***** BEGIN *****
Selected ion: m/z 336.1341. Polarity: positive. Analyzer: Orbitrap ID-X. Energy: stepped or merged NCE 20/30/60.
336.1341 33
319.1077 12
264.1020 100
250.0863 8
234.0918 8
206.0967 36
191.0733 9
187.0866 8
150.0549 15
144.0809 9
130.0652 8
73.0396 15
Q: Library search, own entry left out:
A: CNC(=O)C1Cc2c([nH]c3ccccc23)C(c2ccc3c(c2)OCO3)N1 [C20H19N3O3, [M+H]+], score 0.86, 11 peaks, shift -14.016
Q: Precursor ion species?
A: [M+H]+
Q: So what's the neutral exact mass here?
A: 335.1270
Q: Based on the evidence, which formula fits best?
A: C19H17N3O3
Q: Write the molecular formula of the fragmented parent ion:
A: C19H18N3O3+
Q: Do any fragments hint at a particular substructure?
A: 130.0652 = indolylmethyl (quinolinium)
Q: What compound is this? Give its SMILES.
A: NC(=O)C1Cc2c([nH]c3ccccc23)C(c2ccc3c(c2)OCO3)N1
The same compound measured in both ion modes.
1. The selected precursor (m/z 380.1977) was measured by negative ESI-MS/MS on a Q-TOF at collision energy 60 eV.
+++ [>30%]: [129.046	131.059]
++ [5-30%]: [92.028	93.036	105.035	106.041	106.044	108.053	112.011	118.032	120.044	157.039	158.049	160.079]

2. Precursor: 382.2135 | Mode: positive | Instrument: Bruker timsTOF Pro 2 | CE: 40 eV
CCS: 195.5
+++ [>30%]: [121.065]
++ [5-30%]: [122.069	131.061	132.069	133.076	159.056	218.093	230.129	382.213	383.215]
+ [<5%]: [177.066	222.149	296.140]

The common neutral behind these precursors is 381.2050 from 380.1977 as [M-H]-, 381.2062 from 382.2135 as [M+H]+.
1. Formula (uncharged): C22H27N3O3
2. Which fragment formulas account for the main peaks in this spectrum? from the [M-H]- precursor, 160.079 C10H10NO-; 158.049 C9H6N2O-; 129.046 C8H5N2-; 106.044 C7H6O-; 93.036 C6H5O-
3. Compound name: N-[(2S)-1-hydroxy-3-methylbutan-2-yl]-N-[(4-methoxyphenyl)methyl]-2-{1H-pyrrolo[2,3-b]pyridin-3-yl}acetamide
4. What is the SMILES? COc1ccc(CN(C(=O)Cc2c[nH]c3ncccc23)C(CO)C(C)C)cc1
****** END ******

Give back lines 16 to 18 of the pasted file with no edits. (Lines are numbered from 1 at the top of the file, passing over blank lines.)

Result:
Q: Precursor ion species?
A: [M+H]+
Q: So what's the neutral exact mass here?